services of a produce dealer. The ability to acquire the services of a
produce dealer depends in large on the volume of produce available for
marketing by the produce dealer. Produce dealers generally operate on a
commission basis and will locate in areas where they believe they can mar-
ket the most volume of produce. Growers wishing to develop a commercial
fresh produce industry are therefore faced with something similar to the
chicken and egg dilemma. Produce dealers will not market produce in a new
area without substantial commitment from growers that an adequate volume of
produce will be available for marketing. Growers, however, cannot afford
to grow produce without some commitment that a reputable produce dealer
will market the produce. The only solution to this dilemma is to coopera-
tively solve both problems at the same time. A commitment must be obtained
from the growers that will satisfy the minimum needs of a dealer.
A grower wishing to develop a market for vegetables should consider
all marketing alternatives that are available. The marketing alternatives
considered should include marketing in local, regional and national mar-
kets. Considerations for determining whether a market is available in
these channels are discussed in the following sections.
Growers considering growing vegetables in an area where a commercial
vegetable industry does not currently exist should first consider the mar-
keting alternatives available in local markets. Local markets can be
easier to access because they can be served'by an individual grower with a
small or large volume of produce. The different local markets that can be
used by growers are discussed in this section.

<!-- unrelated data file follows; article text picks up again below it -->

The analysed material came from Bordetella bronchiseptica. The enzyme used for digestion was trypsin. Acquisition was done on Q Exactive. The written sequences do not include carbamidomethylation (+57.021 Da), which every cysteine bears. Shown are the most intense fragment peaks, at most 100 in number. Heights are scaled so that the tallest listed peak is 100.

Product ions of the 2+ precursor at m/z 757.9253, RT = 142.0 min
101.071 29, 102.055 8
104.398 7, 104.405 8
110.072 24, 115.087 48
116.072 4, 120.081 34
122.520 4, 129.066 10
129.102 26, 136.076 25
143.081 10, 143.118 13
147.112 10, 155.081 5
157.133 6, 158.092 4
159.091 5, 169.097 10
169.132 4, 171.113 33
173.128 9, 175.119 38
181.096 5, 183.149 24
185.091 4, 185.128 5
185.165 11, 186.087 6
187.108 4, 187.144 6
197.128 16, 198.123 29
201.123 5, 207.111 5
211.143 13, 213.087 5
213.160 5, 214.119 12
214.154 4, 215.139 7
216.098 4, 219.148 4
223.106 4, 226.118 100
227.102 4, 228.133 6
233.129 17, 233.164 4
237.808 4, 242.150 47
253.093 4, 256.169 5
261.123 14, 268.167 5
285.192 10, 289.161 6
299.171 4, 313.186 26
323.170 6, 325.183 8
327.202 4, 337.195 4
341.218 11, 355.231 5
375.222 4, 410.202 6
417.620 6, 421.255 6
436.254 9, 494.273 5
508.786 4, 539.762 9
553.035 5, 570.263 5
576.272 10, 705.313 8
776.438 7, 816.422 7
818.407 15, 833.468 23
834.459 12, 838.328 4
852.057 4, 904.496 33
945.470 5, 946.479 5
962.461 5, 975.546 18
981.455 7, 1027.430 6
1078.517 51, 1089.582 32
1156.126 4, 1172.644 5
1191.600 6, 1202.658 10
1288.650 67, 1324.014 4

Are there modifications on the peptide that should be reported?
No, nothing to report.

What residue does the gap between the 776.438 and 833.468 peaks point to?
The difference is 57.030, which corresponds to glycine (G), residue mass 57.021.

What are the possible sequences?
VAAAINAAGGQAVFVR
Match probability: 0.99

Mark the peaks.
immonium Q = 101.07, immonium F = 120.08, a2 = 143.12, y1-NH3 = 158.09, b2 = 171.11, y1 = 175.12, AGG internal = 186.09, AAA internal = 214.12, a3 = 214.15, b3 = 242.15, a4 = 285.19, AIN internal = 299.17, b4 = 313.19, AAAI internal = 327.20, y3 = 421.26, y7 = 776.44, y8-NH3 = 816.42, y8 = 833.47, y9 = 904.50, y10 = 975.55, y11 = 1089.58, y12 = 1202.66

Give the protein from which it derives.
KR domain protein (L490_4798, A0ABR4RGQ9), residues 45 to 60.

Local Retail Outlets
Local retail outlets available to growers are generally family-owned
and operated businesses. The chain-store type of local retail outlet usu-
ally has a central purchasing department responsible for supplying many
stores, and therefore does not make a policy of purchasing produce locally.
Owner-operators of family-owned businesses usually purchase the pro-
duce they sell. A grower's ability to supply such stores depends on his
ability to sell both himself and his produce to the owner-operator. The
owner is interested in obtaining a dependable, stable supply of good qual-
ity produce. The advantage to the grower in selling directly to this out-
let is that no produce dealer's fee is paid. A disadvantage is that retail
outlets may handle only a small portion of the grower's total supply and
may therefore take more of the grower's time and effort than it is worth
for the grower to satisfy the retail owner's demand.
Growers wishing to pursue local retail outlets as a viable marketing
alternative must first identify those retail outlets in the surrounding
area that buy their own produce. This can be determined by contacting
produce managers at nearby stores. The grower must then determine the
needs of these buyers and decide if he can supply these needs.
A second method for selling in the local markets is by establishing a
U-pick operation. U-pick is advantageous in that it eliminates the cost of
harvesting and transporting the produce. Many fields are planted with the
express purpose of having all produce sold via the U-pick method. However,
U-pick operations often are set up in fields after it has become unprofit-
able for the grower to commercially harvest and market the produce. A
disadvantage to U-pick operations is that the grower may need to provide
additional management and capital investment to prevent damage to his field
and to provide for fee collection. Other factors important for the grower
to consider are insurance, advertising, traffic control, pricing, and su-
pervision of pickers.
The important factor for determining whether a U-pick operation is a
viable marketing alternative for a grower is location. A grower must be
close enough to a large population that will come to the grower's field to
pick their own produce. If the location is not on a main traffic artery,
the grower will also need to advertise his produce and location through
some popular media in the area.
A roadside stand is simply a retail business that is located in a
producing area rather than in a consuming area. The grower is able to
shift most of the transportation cost to the consumer and avoid the cost of
a middleman when marketing in this local market outlet.